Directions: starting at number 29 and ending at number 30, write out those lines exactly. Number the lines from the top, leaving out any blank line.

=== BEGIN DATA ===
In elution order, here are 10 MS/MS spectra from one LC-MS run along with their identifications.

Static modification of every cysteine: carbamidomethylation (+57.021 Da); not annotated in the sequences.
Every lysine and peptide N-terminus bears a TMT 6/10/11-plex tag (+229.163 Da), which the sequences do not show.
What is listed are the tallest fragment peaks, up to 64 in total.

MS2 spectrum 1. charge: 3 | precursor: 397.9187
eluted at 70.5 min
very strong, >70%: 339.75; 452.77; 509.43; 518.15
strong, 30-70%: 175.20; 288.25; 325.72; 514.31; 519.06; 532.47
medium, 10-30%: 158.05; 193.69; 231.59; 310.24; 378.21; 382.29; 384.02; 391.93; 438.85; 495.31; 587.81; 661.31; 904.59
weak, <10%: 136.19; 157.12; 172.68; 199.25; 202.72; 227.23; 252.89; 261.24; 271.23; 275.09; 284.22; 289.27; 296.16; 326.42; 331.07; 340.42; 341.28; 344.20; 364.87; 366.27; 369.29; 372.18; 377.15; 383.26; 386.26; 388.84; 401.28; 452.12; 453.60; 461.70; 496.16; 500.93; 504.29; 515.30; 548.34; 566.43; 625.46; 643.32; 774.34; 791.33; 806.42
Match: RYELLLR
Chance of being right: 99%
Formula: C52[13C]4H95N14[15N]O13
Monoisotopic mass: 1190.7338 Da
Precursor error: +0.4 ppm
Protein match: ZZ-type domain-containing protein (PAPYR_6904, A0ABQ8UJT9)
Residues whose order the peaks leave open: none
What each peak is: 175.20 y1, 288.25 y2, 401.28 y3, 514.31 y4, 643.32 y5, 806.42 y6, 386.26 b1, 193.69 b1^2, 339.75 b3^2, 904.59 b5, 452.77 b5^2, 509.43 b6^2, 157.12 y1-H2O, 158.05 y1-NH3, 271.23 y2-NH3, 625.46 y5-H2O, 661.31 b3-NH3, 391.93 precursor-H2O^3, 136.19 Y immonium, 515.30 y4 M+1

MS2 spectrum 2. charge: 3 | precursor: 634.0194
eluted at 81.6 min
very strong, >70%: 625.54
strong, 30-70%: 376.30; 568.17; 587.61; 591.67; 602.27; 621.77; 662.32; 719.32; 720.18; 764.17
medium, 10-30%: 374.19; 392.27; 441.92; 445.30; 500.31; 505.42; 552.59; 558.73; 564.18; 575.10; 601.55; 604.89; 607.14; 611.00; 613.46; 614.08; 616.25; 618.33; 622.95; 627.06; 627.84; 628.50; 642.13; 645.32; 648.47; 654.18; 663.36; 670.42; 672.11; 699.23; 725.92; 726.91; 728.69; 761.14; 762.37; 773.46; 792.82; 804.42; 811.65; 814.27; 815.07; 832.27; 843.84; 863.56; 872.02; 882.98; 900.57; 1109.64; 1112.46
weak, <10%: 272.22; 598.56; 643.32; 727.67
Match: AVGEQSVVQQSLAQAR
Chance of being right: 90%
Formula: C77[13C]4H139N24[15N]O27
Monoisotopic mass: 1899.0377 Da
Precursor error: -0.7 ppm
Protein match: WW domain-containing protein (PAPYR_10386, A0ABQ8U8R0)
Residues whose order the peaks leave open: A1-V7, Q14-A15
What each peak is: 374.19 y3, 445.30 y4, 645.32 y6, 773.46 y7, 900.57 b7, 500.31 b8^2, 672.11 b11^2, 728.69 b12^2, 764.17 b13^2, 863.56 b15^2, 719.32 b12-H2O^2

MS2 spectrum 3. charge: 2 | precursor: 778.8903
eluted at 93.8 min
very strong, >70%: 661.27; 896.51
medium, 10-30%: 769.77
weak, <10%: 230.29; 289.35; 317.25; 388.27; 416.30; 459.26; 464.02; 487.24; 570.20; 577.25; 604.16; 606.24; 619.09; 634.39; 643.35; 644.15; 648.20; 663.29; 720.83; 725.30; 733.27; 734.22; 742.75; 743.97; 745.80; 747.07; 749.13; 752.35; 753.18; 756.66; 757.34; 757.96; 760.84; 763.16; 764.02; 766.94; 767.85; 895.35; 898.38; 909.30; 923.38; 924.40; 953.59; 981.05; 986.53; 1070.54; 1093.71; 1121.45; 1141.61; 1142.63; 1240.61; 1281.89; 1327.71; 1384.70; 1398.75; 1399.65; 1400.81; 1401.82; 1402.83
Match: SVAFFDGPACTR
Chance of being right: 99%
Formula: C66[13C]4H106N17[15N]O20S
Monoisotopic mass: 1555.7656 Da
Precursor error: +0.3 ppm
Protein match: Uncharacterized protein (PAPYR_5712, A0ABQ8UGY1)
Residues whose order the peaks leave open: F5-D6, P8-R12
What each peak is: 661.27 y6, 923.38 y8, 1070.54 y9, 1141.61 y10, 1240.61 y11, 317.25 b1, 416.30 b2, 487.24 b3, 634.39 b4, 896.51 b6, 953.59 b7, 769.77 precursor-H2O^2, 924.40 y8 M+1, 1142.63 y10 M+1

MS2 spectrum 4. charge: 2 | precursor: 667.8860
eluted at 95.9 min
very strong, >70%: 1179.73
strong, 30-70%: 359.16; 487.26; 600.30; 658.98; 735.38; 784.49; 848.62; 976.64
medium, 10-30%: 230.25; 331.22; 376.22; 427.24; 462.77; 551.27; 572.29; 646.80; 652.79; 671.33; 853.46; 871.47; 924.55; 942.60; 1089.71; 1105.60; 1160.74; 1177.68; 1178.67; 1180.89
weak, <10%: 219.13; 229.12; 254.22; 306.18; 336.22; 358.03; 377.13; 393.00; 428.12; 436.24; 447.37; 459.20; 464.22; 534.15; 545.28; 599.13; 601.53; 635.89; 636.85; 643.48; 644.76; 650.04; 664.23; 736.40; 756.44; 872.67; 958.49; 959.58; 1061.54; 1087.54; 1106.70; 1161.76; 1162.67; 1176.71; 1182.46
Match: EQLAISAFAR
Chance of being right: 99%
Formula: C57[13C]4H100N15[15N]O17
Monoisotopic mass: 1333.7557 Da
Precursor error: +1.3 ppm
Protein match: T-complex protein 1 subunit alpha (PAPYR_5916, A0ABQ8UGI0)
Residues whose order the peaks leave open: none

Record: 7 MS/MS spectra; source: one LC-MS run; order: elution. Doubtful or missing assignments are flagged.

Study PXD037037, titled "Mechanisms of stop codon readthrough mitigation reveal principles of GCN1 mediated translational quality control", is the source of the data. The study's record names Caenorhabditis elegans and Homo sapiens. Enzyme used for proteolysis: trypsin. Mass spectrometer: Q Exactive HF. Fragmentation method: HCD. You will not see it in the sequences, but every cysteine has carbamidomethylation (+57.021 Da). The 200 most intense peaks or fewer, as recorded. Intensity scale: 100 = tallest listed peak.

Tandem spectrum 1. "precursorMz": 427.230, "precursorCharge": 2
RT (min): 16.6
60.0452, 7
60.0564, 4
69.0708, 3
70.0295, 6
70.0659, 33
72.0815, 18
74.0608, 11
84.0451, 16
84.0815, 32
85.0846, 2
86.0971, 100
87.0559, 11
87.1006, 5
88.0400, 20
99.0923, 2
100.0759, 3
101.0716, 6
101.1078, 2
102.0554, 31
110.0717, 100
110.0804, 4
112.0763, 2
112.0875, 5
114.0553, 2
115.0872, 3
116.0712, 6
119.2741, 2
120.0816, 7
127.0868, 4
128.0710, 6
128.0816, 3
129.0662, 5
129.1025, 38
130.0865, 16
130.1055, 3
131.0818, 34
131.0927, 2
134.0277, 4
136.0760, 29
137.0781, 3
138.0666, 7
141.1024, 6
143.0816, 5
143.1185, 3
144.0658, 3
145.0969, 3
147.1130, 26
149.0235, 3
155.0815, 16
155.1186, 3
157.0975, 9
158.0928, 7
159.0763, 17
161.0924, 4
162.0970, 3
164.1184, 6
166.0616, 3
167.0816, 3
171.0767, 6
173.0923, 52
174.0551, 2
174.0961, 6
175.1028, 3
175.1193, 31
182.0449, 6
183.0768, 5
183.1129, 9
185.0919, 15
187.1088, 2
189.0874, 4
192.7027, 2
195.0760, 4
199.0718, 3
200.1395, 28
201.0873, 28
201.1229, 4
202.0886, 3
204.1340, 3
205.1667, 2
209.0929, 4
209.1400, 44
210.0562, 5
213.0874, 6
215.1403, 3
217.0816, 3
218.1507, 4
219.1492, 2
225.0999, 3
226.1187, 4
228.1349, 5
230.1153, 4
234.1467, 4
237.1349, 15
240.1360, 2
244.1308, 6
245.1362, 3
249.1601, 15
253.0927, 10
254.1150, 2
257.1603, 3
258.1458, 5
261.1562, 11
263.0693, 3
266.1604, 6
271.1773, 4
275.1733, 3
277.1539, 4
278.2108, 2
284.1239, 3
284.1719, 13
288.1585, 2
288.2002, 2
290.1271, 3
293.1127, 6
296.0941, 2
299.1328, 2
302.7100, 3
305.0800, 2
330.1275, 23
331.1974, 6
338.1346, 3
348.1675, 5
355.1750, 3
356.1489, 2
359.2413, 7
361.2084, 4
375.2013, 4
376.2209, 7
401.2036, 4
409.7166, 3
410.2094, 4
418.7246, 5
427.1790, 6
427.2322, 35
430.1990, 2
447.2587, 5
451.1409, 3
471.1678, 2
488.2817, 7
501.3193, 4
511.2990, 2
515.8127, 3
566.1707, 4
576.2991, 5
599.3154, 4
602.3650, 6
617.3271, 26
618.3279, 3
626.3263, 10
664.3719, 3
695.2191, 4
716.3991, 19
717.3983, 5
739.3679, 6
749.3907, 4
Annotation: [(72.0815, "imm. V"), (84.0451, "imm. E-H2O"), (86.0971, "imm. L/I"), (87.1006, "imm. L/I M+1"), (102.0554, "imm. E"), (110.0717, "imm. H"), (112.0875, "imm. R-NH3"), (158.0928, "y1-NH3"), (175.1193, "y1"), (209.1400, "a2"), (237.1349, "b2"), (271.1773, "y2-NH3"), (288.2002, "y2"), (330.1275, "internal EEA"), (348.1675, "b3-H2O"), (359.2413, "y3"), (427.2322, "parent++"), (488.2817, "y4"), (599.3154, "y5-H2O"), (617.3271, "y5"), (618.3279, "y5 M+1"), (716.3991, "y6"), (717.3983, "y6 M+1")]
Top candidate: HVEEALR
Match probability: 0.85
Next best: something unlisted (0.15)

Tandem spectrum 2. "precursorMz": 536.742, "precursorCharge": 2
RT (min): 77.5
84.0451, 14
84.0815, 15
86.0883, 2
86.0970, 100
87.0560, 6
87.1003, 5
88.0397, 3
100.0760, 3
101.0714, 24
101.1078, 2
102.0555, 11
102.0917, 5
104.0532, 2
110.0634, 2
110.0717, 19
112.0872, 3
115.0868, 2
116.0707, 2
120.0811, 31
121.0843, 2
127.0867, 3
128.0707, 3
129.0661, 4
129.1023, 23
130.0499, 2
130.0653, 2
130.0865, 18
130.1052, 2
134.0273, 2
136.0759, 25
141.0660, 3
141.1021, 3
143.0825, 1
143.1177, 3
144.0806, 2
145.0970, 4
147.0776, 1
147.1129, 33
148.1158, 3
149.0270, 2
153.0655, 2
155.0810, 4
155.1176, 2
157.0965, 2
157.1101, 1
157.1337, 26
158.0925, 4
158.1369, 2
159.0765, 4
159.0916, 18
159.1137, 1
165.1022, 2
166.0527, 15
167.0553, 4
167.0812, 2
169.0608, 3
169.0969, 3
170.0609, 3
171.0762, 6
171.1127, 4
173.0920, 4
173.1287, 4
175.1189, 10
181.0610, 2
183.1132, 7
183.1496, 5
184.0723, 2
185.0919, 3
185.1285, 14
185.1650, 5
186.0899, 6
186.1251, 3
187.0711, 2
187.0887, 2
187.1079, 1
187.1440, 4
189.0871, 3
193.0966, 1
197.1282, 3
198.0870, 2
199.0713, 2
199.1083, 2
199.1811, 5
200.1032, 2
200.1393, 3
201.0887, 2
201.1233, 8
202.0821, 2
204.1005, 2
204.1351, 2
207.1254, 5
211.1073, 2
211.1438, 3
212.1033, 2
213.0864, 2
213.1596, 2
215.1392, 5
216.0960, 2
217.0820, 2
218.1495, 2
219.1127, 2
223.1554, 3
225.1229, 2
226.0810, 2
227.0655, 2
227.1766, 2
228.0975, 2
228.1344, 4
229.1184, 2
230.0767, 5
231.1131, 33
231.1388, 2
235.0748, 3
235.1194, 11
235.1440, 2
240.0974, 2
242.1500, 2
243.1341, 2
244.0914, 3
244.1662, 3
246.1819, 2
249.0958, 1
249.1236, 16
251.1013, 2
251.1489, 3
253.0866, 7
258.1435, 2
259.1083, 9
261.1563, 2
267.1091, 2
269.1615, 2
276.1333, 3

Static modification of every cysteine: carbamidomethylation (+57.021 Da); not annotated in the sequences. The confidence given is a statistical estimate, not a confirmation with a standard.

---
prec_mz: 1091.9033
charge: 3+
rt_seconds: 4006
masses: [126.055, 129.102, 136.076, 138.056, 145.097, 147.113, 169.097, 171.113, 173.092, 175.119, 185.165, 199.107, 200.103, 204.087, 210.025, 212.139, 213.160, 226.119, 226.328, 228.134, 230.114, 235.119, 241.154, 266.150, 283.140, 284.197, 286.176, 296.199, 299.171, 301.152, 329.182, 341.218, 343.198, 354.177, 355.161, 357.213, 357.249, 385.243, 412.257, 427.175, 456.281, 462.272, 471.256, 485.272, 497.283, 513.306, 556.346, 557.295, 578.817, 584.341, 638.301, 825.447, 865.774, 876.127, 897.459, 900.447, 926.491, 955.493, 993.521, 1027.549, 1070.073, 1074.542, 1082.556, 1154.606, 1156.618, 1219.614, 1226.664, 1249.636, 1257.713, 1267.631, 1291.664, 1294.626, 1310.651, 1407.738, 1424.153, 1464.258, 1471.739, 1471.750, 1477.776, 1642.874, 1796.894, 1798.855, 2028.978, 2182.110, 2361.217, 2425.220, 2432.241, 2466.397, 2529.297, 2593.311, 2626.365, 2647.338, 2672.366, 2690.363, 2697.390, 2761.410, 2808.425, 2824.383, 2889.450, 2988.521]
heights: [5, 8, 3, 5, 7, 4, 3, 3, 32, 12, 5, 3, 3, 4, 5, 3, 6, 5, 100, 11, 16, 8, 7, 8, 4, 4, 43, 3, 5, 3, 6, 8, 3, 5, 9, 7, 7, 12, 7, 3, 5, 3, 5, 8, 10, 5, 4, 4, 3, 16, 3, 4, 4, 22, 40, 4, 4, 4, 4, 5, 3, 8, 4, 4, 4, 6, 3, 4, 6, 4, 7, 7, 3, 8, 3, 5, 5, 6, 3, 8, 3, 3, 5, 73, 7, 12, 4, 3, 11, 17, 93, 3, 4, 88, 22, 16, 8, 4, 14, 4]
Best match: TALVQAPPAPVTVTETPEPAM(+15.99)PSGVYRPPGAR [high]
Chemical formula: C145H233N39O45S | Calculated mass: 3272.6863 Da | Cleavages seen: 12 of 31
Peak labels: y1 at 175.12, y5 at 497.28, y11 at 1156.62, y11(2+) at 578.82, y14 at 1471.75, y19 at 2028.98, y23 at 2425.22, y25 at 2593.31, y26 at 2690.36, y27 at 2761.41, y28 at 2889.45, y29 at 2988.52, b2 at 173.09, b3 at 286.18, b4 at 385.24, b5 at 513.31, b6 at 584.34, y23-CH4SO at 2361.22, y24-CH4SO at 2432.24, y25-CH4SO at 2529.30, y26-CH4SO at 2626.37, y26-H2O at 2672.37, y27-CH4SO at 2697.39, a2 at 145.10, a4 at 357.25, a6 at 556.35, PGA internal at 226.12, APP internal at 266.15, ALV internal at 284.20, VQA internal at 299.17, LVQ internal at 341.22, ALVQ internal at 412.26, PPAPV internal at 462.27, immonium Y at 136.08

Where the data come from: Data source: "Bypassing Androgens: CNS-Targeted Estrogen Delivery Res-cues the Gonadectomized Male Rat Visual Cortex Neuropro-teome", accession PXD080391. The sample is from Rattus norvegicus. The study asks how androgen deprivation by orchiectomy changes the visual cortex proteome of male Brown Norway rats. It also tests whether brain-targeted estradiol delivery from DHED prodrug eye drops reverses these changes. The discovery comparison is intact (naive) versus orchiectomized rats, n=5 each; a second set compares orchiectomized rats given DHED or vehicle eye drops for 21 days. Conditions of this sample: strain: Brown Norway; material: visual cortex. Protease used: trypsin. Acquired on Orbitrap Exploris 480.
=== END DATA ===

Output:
Precursor error: -0.7 ppm
Protein match: WW domain-containing protein (PAPYR_10386, A0ABQ8U8R0)